She has been ordering groceries from a local supermarket but would love if stores could provide a personal shopper for people like her who would like to do their shopping themselves but need help making sure other people don’t get too close to them.

She told us she misses simple things like picking up vegetables before choosing which ones she wants to buy. 

“We live as normally as we can in this house,” she said, adding ”but I’m having to adapt very quickly”.

1. Carol Brill Carol Brill Rare Diseases Ireland Rare Diseases Ireland

People with sight loss often rely on touch to help them navigate – which is particularly difficult at a time when we’re being advised to avoid touching surfaces as much as possible. ”You might touch something and not know it’s infected, we’re fairly tactile in having to navigate,” Carol noted.

She added that businesses such as cafés which are planning to have more outdoor seating when they reopen need to factor in people with disabilities and not block pathways where people need to walk or get by in a wheelchair. 

“We still have to think about people with disabilities. We have a right to exist and we have a right to live.” 

‘My heart is breaking’ 

Carol said, as well as the day-to-day issues the pandemic has raised, she also worries about the long-term impact of the crisis. ”My heart is breaking, I’m losing hope that my bucket list items won’t be fulfilled.”

Carol said we’re “on the cusp” of finding treatment and cures for conditions such as hers but she’s afraid the money for research will “dry up” as budgets are redirected towards responding to Covid-19. ”It’s not a nice place to be right now,” she said. 

When asked about the issues people with sight and hearing loss are facing during the pandemic, a spokesperson said the Department of Health “recognises the impact of Covid-19 on all members of society and the need for wide dissemination of the latest public health advice as we work towards the phased reopening of society and business”.

“In addition to the work of the NPHET Vulnerable Groups sub-group, we are working closely with the HSE on engagement with representative organisations to ensure that specific needs are met, and in the development of communications materials including in braille and ISL formats.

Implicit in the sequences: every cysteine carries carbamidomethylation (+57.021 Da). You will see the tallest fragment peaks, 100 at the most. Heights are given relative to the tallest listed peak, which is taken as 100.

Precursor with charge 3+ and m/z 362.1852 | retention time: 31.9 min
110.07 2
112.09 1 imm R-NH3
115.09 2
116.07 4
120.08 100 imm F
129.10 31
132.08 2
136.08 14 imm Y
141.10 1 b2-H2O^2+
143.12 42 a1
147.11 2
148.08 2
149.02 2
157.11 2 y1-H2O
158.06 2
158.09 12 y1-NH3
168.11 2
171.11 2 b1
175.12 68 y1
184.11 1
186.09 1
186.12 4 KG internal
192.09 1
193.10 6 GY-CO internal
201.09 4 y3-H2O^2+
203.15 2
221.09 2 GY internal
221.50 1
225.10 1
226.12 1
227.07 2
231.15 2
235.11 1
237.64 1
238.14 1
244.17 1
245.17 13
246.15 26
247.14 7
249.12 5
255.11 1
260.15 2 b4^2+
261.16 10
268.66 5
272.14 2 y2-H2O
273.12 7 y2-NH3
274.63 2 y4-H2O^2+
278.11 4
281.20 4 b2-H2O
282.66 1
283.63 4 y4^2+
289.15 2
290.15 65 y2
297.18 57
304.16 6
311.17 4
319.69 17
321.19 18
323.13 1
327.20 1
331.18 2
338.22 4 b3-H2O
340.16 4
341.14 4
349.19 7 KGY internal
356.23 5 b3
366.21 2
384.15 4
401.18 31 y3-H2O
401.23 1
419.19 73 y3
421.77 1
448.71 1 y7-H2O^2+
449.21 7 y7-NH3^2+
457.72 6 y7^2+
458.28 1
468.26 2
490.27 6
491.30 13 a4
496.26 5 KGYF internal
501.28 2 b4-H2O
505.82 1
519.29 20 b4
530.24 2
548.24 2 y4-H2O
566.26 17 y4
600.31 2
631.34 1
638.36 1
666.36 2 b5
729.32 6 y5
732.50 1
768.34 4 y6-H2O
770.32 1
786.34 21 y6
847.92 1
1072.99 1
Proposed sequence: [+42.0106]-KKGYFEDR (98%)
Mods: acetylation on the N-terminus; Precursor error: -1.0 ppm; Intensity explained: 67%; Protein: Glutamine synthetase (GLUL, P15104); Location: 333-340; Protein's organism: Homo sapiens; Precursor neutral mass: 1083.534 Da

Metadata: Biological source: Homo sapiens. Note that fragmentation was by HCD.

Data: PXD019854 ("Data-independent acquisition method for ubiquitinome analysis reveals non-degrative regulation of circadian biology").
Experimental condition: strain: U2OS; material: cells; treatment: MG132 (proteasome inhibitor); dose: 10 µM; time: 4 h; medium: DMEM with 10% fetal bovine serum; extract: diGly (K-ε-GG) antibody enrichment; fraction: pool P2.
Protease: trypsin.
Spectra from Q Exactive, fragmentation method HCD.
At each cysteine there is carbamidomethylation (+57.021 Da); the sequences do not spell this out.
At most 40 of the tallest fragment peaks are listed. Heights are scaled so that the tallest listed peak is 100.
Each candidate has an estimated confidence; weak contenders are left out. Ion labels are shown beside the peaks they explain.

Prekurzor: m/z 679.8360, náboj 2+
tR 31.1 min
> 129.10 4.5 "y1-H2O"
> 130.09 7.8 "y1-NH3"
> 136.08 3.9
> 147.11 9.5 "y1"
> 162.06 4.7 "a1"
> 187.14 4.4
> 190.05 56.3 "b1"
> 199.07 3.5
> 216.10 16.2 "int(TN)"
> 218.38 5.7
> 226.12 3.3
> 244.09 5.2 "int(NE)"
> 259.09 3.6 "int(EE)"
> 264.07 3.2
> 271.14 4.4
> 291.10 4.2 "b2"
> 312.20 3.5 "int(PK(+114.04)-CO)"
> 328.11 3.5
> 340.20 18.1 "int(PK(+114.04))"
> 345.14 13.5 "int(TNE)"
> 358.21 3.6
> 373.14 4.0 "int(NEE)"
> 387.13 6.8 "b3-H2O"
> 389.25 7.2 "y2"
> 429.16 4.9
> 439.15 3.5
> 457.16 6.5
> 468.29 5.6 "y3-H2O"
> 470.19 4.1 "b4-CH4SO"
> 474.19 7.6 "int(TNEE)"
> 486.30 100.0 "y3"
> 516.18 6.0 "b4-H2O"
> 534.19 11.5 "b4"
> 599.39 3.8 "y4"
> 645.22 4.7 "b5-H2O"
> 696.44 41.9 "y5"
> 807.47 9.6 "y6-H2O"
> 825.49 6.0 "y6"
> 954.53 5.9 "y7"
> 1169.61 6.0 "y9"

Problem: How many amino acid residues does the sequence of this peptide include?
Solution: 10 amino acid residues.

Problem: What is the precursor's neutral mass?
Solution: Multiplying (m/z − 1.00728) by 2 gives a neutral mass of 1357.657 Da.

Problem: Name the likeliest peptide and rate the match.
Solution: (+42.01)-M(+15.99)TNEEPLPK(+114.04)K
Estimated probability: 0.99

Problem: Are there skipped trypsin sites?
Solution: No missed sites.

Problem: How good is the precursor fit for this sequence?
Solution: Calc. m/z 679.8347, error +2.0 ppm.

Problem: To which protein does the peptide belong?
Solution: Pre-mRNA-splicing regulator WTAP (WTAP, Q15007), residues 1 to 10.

“For example, the daily NPHET press briefings include live ISL interpretation, as do those held in the Department of the Taoiseach.”

The spokesperson added that Health Minister Simon Harris is due to meet with representatives from the National Council for the Blind Ireland (NCBI) tomorrow to discuss their concerns.

Rare diseases 

Rare Diseases Ireland (RDI) has called on the government to ensure the provision of healthcare services for people with rare diseases, noting: “in our collective efforts to combat one disease, Covid-19, it is important that other diseases are not left behind”.

Almost three-quarters of respondents (73%) to a survey carried out by RDI said they are concerned that their condition, or that of their loved ones, may deteriorate due to the impact of Covid-19 on their treatment and care.

Of the 176 people surveyed, more than half (53%) have had scheduled medical appointments cancelled, while a quarter (26%) indicated that they have encountered difficulty accessing medicines and medical supplies. Almost two-thirds (62%) believe that Covid-19 is having a negative impact on their mental health.

When asked about the situation, a spokesperson said the Department of Health is “aware of the concerns” of people with rare diseases and their families and “anxious to continue its engagement with the Rare Disease Taskforce (the main umbrella group for rare disease patient groups)”.

“The ongoing implementation of the Rare Disease Plan, which was launched by the Minister for Health in 2014, also continues to be a priority. This plan sets out the policy framework for rare diseases.

“The scope of the plan is broad given that there are approximately 8,000 rare diseases affecting millions of EU citizens; and consequently, there can be a dearth of expertise and knowledge about some rare diseases, simply because they are so uncommon,” a statement noted. 

The spokesperson added that, during the pandemic, “protections for non-Covid care has been a key focus of acute hospital preparedness for Covid-19″. 

“Guidance on patient pathways to mitigate the risks associated with the delivery of non-covid care has been developed under the auspices of the Expert Advisory Subgroup of NPHET (EAG) and approved in principle by NPHET.

“This guidance aims to support the delivery of care in a way that is safe for both patients and healthcare workers. As the system works to deliver Covid and non-Covid care side by side over the coming weeks and months, the Department and the HSE will continue to work closely together to protect essential non-Covid acute care.”